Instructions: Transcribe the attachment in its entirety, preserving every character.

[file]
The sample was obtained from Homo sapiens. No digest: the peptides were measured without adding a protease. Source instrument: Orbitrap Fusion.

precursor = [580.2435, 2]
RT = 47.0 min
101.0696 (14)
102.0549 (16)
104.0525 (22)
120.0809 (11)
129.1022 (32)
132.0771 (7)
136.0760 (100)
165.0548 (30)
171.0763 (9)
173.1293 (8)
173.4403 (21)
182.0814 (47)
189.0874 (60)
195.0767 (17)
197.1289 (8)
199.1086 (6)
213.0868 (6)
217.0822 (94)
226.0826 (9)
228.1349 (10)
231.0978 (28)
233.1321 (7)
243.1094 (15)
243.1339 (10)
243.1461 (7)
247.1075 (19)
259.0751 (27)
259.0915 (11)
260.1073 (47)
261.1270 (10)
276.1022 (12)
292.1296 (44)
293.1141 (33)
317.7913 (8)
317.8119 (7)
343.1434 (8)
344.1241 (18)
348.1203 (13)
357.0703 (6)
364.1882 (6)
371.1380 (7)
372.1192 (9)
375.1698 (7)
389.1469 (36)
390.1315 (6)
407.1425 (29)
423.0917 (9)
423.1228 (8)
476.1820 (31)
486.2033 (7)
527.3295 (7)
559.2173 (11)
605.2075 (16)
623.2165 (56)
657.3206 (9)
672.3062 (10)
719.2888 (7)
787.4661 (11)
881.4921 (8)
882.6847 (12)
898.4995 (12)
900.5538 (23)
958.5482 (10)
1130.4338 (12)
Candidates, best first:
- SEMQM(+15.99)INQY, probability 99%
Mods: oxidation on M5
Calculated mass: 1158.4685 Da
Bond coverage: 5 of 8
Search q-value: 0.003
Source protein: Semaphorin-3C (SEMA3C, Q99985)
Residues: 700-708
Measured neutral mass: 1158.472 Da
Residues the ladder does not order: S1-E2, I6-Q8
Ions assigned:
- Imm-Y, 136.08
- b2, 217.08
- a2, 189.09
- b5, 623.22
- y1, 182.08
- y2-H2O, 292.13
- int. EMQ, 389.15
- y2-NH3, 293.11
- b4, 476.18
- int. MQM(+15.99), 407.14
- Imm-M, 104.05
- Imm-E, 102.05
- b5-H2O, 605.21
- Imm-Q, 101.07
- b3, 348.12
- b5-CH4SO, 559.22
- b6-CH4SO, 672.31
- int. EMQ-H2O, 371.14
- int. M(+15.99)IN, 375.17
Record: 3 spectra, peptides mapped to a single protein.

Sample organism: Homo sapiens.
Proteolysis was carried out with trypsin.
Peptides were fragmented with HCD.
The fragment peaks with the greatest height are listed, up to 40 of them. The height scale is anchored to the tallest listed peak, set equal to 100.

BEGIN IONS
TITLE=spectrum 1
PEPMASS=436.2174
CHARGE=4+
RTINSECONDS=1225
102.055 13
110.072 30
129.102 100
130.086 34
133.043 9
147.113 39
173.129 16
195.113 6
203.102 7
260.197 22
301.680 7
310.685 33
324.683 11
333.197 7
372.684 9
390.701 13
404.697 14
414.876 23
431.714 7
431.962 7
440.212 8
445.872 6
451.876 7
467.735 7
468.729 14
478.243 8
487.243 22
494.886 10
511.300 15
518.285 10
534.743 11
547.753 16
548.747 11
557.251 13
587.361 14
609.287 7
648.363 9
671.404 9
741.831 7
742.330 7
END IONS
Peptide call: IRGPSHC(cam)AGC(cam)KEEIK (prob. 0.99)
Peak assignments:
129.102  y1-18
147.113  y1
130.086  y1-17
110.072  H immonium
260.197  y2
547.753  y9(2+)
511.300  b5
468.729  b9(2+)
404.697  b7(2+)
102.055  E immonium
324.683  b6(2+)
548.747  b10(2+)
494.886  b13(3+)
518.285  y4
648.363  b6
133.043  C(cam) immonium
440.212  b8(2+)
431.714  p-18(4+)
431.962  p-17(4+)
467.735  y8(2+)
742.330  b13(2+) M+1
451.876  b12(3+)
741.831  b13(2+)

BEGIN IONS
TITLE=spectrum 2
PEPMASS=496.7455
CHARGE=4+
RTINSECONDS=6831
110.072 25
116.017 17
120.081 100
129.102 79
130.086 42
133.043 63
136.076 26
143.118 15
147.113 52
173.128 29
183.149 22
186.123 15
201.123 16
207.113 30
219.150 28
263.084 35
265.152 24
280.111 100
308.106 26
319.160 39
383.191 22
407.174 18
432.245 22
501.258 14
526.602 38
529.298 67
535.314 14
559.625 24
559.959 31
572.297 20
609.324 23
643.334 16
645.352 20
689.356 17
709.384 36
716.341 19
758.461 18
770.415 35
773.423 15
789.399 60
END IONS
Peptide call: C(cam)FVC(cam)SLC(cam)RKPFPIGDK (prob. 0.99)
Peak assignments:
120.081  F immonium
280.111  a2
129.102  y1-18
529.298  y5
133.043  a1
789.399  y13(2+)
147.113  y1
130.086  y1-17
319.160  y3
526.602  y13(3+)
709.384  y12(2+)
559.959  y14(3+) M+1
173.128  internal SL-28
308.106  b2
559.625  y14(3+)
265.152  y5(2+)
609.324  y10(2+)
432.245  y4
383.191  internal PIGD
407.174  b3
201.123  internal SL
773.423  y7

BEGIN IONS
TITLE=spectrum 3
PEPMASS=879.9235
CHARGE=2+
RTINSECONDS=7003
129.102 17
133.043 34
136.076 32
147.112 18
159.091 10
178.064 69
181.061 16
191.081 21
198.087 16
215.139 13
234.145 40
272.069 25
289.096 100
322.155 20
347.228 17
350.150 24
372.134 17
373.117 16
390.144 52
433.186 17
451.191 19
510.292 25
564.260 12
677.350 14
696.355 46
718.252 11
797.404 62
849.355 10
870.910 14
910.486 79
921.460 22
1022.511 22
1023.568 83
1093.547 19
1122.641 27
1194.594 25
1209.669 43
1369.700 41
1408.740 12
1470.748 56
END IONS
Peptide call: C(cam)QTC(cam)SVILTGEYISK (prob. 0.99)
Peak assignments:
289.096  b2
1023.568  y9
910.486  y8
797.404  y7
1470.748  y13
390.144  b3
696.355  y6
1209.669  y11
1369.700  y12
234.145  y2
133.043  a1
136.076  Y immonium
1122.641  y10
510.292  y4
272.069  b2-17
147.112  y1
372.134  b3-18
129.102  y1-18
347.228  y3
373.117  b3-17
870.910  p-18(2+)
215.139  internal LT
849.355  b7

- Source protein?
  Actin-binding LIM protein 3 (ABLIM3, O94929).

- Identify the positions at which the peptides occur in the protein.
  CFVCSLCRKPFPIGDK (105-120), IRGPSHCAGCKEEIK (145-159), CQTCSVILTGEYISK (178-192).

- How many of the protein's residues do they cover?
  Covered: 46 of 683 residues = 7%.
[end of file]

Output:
The sample was obtained from Homo sapiens. No digest: the peptides were measured without adding a protease. Source instrument: Orbitrap Fusion.

precursor = [580.2435, 2]
RT = 47.0 min
101.0696 (14)
102.0549 (16)
104.0525 (22)
120.0809 (11)
129.1022 (32)
132.0771 (7)
136.0760 (100)
165.0548 (30)
171.0763 (9)
173.1293 (8)
173.4403 (21)
182.0814 (47)
189.0874 (60)
195.0767 (17)
197.1289 (8)
199.1086 (6)
213.0868 (6)
217.0822 (94)
226.0826 (9)
228.1349 (10)
231.0978 (28)
233.1321 (7)
243.1094 (15)
243.1339 (10)
243.1461 (7)
247.1075 (19)
259.0751 (27)
259.0915 (11)
260.1073 (47)
261.1270 (10)
276.1022 (12)
292.1296 (44)
293.1141 (33)
317.7913 (8)
317.8119 (7)
343.1434 (8)
344.1241 (18)
348.1203 (13)
357.0703 (6)
364.1882 (6)
371.1380 (7)
372.1192 (9)
375.1698 (7)
389.1469 (36)
390.1315 (6)
407.1425 (29)
423.0917 (9)
423.1228 (8)
476.1820 (31)
486.2033 (7)
527.3295 (7)
559.2173 (11)
605.2075 (16)
623.2165 (56)
657.3206 (9)
672.3062 (10)
719.2888 (7)
787.4661 (11)
881.4921 (8)
882.6847 (12)
898.4995 (12)
900.5538 (23)
958.5482 (10)
1130.4338 (12)
Candidates, best first:
- SEMQM(+15.99)INQY, probability 99%
Mods: oxidation on M5
Calculated mass: 1158.4685 Da
Bond coverage: 5 of 8
Search q-value: 0.003
Source protein: Semaphorin-3C (SEMA3C, Q99985)
Residues: 700-708
Measured neutral mass: 1158.472 Da
Residues the ladder does not order: S1-E2, I6-Q8
Ions assigned:
- Imm-Y, 136.08
- b2, 217.08
- a2, 189.09
- b5, 623.22
- y1, 182.08
- y2-H2O, 292.13
- int. EMQ, 389.15
- y2-NH3, 293.11
- b4, 476.18
- int. MQM(+15.99), 407.14
- Imm-M, 104.05
- Imm-E, 102.05
- b5-H2O, 605.21
- Imm-Q, 101.07
- b3, 348.12
- b5-CH4SO, 559.22
- b6-CH4SO, 672.31
- int. EMQ-H2O, 371.14
- int. M(+15.99)IN, 375.17
Record: 3 spectra, peptides mapped to a single protein.

Sample organism: Homo sapiens.
Proteolysis was carried out with trypsin.
Peptides were fragmented with HCD.
The fragment peaks with the greatest height are listed, up to 40 of them. The height scale is anchored to the tallest listed peak, set equal to 100.

BEGIN IONS
TITLE=spectrum 1
PEPMASS=436.2174
CHARGE=4+
RTINSECONDS=1225
102.055 13
110.072 30
129.102 100
130.086 34
133.043 9
147.113 39
173.129 16
195.113 6
203.102 7
260.197 22
301.680 7
310.685 33
324.683 11
333.197 7
372.684 9
390.701 13
404.697 14
414.876 23
431.714 7
431.962 7
440.212 8
445.872 6
451.876 7
467.735 7
468.729 14
478.243 8
487.243 22
494.886 10
511.300 15
518.285 10
534.743 11
547.753 16
548.747 11
557.251 13
587.361 14
609.287 7
648.363 9
671.404 9
741.831 7
742.330 7
END IONS
Peptide call: IRGPSHC(cam)AGC(cam)KEEIK (prob. 0.99)
Peak assignments:
129.102  y1-18
147.113  y1
130.086  y1-17
110.072  H immonium
260.197  y2
547.753  y9(2+)
511.300  b5
468.729  b9(2+)
404.697  b7(2+)
102.055  E immonium
324.683  b6(2+)
548.747  b10(2+)
494.886  b13(3+)
518.285  y4
648.363  b6
133.043  C(cam) immonium
440.212  b8(2+)
431.714  p-18(4+)
431.962  p-17(4+)
467.735  y8(2+)
742.330  b13(2+) M+1
451.876  b12(3+)
741.831  b13(2+)

BEGIN IONS
TITLE=spectrum 2
PEPMASS=496.7455
CHARGE=4+
RTINSECONDS=6831
110.072 25
116.017 17
120.081 100
129.102 79
130.086 42
133.043 63
136.076 26
143.118 15
147.113 52
173.128 29
183.149 22
186.123 15
201.123 16
207.113 30
219.150 28
263.084 35
265.152 24
280.111 100
308.106 26
319.160 39
383.191 22
407.174 18
432.245 22
501.258 14
526.602 38
529.298 67
535.314 14
559.625 24
559.959 31
572.297 20
609.324 23
643.334 16
645.352 20
689.356 17
709.384 36
716.341 19
758.461 18
770.415 35
773.423 15
789.399 60
END IONS
Peptide call: C(cam)FVC(cam)SLC(cam)RKPFPIGDK (prob. 0.99)
Peak assignments:
120.081  F immonium
280.111  a2
129.102  y1-18
529.298  y5
133.043  a1
789.399  y13(2+)
147.113  y1
130.086  y1-17
319.160  y3
526.602  y13(3+)
709.384  y12(2+)
559.959  y14(3+) M+1
173.128  internal SL-28
308.106  b2
559.625  y14(3+)
265.152  y5(2+)
609.324  y10(2+)
432.245  y4
383.191  internal PIGD
407.174  b3
201.123  internal SL
773.423  y7

BEGIN IONS
TITLE=spectrum 3
PEPMASS=879.9235
CHARGE=2+
RTINSECONDS=7003
129.102 17
133.043 34
136.076 32
147.112 18
159.091 10
178.064 69
181.061 16
191.081 21
198.087 16
215.139 13
234.145 40
272.069 25
289.096 100
322.155 20
347.228 17
350.150 24
372.134 17
373.117 16
390.144 52
433.186 17
451.191 19
510.292 25
564.260 12
677.350 14
696.355 46
718.252 11
797.404 62
849.355 10
870.910 14
910.486 79
921.460 22
1022.511 22
1023.568 83
1093.547 19
1122.641 27
1194.594 25
1209.669 43
1369.700 41
1408.740 12
1470.748 56
END IONS
Peptide call: C(cam)QTC(cam)SVILTGEYISK (prob. 0.99)
Peak assignments:
289.096  b2
1023.568  y9
910.486  y8
797.404  y7
1470.748  y13
390.144  b3
696.355  y6
1209.669  y11
1369.700  y12
234.145  y2
133.043  a1
136.076  Y immonium
1122.641  y10
510.292  y4
272.069  b2-17
147.112  y1
372.134  b3-18
129.102  y1-18
347.228  y3
373.117  b3-17
870.910  p-18(2+)
215.139  internal LT
849.355  b7

- Source protein?
  Actin-binding LIM protein 3 (ABLIM3, O94929).

- Identify the positions at which the peptides occur in the protein.
  CFVCSLCRKPFPIGDK (105-120), IRGPSHCAGCKEEIK (145-159), CQTCSVILTGEYISK (178-192).

- How many of the protein's residues do they cover?
  Covered: 46 of 683 residues = 7%.